Wed, Apr 25, 2018 - Page 13 News List

Answering the call

With an invitation to this year’s World Health Assembly increasingly unlikely, Taiwan and Taiwanese Americans find ways to highlight their health aid to the international community

By Chris Fuchs  /  Contributing reporter in New York

Members of the Taiwanese American Association of New York and Keep Taiwan Free gather for a small rally in Manhattan to advocate for Taiwan’s inclusion in the WHO.

Photo Courtesy of Keep Taiwan Free

Haiti, one of Taiwan’s 20 diplomatic allies, is the poorest country in the Western Hemisphere. It’s also a place where roughly two in five Haitians lack access to essential health and nutritional services, according to the US Agency for International Development, which administers civilian foreign aid and development assistance.

Universal health coverage happens to be the theme of this year’s World Health Assembly (WHA), which meets in Geneva, Switzerland, between May 21 and May 26.

Yet Taiwan — whose universal healthcare system is frequently touted as a successful model — still hasn’t received an invitation to attend as an observer, a snub that’s been seen as China’s attempt to limit Taiwan’s international space.

Experts say participating in the WHA would allow the nation to share its own health expertise and knowledge about topics like public sanitation and disease prevention, a boon to the 194 member states of the WHO, including China.

It would also help give Taiwan access to information about international health emergencies.

“As we see right now, there are talks about trade wars, but in between those headlines, there needs to be a headline about what Taiwan is doing as well,” said Frantz Lubin, director of operations for Operation Grace for Haiti, a nonprofit providing social assistance to the Caribbean country.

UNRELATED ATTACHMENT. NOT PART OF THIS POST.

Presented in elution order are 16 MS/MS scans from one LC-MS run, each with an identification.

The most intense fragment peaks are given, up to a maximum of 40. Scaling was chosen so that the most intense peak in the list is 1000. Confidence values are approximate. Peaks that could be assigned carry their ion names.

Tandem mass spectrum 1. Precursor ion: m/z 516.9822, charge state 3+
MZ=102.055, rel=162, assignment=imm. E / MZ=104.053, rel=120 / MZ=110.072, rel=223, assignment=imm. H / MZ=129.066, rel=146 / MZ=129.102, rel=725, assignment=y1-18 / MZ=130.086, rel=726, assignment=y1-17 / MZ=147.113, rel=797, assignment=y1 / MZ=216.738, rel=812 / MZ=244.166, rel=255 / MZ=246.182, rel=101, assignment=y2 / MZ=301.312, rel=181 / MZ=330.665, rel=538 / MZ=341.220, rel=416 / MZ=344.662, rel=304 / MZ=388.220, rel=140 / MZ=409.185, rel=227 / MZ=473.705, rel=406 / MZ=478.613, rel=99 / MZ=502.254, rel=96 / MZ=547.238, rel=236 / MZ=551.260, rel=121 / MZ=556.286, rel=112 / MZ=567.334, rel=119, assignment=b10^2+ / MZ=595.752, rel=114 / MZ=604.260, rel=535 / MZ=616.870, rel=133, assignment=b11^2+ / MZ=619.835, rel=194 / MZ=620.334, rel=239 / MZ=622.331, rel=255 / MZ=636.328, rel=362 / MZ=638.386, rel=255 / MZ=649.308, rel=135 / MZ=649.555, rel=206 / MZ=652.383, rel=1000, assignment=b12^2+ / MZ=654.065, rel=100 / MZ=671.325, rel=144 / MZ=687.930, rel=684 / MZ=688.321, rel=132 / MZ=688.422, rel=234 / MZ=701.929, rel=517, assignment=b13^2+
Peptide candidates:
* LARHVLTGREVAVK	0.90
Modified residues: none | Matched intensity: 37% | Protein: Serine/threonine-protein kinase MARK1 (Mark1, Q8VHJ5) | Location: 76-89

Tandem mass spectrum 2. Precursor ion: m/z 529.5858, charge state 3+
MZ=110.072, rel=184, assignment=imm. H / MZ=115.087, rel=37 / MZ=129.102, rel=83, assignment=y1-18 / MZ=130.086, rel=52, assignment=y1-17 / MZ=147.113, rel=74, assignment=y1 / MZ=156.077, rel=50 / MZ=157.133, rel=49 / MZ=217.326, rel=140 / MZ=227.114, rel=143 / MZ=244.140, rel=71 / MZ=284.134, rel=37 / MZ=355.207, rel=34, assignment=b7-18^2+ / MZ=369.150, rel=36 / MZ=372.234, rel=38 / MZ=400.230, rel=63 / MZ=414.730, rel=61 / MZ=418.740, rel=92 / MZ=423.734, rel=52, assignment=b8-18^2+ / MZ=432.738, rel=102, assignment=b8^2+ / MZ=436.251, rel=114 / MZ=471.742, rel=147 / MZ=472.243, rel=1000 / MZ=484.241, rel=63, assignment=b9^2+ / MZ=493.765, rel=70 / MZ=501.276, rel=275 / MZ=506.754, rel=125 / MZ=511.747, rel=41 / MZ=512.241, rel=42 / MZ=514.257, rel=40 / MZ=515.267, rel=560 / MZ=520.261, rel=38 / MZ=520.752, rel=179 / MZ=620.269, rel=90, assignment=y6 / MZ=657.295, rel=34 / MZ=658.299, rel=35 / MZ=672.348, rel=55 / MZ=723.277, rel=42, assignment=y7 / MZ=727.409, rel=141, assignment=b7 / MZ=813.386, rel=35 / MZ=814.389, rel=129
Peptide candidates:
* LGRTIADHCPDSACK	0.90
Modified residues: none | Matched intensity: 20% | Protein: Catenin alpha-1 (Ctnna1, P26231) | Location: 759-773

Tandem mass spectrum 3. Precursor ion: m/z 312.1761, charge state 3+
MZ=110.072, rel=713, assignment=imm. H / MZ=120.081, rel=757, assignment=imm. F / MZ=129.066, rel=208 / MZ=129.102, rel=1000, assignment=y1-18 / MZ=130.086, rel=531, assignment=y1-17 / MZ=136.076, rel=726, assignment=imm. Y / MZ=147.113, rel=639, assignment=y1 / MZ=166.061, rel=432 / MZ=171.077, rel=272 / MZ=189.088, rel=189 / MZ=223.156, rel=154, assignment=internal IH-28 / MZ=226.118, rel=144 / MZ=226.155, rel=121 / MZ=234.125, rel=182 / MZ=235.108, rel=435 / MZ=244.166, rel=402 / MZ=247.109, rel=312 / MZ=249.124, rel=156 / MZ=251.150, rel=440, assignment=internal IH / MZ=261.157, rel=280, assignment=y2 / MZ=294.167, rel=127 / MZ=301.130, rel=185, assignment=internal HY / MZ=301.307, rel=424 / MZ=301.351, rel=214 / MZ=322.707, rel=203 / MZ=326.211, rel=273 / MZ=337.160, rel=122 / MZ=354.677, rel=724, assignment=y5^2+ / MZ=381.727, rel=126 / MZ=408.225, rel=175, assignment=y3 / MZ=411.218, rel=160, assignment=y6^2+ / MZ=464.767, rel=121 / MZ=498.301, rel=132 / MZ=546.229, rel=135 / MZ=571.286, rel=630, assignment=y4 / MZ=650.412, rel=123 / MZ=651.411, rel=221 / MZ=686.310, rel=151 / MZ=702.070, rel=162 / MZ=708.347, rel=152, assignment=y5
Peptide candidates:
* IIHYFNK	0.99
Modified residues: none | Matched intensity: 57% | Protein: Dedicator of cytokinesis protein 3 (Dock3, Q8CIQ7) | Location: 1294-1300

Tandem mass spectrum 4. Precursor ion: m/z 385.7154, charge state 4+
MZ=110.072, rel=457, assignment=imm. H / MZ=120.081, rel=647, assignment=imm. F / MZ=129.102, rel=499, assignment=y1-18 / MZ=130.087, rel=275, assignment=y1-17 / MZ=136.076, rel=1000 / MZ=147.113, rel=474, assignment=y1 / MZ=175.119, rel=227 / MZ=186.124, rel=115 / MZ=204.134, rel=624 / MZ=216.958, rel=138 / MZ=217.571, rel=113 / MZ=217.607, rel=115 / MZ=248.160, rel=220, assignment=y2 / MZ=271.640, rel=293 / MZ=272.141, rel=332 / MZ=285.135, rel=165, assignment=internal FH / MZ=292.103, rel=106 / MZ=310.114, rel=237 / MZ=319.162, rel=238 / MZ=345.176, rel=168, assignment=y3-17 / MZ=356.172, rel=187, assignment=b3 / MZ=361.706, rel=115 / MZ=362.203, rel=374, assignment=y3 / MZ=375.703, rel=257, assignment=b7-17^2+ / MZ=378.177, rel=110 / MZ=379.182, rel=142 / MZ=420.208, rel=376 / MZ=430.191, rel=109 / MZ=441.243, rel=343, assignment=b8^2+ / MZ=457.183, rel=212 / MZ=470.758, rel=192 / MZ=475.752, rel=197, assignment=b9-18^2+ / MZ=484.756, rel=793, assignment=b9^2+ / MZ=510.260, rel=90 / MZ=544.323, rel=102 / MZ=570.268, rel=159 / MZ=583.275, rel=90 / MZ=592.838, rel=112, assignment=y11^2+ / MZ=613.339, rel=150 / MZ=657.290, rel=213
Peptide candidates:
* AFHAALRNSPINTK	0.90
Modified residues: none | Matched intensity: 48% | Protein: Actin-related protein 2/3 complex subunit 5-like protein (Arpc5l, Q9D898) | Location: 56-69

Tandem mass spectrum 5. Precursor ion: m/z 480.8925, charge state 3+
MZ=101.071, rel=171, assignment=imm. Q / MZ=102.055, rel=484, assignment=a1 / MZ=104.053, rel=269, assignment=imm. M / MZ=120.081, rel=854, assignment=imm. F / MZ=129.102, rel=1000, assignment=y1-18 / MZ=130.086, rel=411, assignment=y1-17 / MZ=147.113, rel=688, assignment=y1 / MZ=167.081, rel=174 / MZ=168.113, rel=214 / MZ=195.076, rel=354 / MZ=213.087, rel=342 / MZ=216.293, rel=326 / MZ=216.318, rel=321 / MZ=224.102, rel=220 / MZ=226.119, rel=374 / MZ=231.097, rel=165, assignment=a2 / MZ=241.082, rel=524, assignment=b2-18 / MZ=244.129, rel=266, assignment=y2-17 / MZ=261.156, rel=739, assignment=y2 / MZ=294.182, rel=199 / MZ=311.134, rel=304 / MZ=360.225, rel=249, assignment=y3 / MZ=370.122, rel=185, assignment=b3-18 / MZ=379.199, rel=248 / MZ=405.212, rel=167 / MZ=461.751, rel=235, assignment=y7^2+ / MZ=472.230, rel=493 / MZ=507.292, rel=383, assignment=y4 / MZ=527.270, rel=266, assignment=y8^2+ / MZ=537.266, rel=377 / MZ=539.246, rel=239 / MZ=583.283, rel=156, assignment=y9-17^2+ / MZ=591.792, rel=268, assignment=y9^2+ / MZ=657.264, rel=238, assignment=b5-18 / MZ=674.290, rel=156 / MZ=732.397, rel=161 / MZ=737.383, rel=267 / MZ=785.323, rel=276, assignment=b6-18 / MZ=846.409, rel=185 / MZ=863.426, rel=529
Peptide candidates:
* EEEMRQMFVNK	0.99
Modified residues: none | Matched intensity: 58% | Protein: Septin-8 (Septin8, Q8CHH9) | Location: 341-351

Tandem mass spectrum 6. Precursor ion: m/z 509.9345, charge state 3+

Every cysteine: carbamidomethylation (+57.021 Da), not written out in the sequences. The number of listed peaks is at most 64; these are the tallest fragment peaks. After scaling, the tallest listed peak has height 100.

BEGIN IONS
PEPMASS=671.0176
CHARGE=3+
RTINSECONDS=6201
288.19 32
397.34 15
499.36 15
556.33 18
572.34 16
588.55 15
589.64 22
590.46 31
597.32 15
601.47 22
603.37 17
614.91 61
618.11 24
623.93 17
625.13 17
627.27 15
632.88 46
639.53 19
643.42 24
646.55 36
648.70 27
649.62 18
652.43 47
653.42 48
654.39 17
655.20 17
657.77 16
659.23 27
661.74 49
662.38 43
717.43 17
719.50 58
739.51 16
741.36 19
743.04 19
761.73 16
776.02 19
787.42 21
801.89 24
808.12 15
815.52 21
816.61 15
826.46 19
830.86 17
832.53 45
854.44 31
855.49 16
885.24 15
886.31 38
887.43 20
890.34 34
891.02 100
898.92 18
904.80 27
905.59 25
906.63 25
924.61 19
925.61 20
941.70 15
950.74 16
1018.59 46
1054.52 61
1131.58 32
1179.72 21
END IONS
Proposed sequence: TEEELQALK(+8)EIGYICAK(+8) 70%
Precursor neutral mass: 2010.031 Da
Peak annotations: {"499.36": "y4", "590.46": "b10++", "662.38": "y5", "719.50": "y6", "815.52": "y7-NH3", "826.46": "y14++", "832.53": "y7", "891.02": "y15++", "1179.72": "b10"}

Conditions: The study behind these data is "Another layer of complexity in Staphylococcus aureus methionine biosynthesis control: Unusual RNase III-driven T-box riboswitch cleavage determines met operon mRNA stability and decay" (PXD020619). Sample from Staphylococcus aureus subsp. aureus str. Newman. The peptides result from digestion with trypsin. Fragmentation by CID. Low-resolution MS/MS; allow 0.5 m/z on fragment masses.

As it turns out, Taiwan and Taiwanese-Americans have been doing a lot.

Details of that work emerged during a symposium this past weekend in New York City called Support Taiwan’s Participation in the WHO (推動台灣參與WHO), where Lubin was one of the speakers.

The North American Taiwanese Medical Association (北美臺灣人醫師協會), whose New York chapter helped organize the Saturday afternoon event, has spearheaded medical missions for the last 15 years to underserved countries including Haiti, Panama, the Dominican Republic and Myanmar, according to Tsai Jung (蔡榮聰), a physician and moderator of the symposium.

Taiwan supplies medical equipment and medicine, while the 1,400-member physicians’ association provides the manpower, which includes medical specialists, Tsai said.

Overall, Taiwan has invested over US$6 billion in international medical and humanitarian aid efforts since 1996 in more than 80 countries, according to the government.

Steve Lee (李致一), president of the association’s New York chapter, said the WHO’s mission is aimed at helping everyone, regardless of their political system, economic condition, religious belief or ethnicity.

He said he was surprised that Taiwan had yet to be invited to this year’s assembly — the decision-making arm of the WHO, which includes committees to debate technical and health matters, as well as financial and management issues.

“We simply ask that the WHO recognize that the people of Taiwan are facing the same healthcare issues that affect every other individual in any other country, and permit the participation of Taiwan in this year’s conference,” Lee said.


But the increasingly strained relationship between the People’s Republic of China (PRC) and Taiwan has made an invitation less and less probable, experts say.

After being invited to attend the annual meetings as an observer for eight consecutive years, Taiwan was passed over for the first time last year.

“Clearly, Taiwan has potentially a significant role to play in international health issues, and it’s obviously trying to expand those opportunities where it can,” Richard Bush, a senior fellow at the Brookings Institution, a Washington-based think tank, told the Taipei Times.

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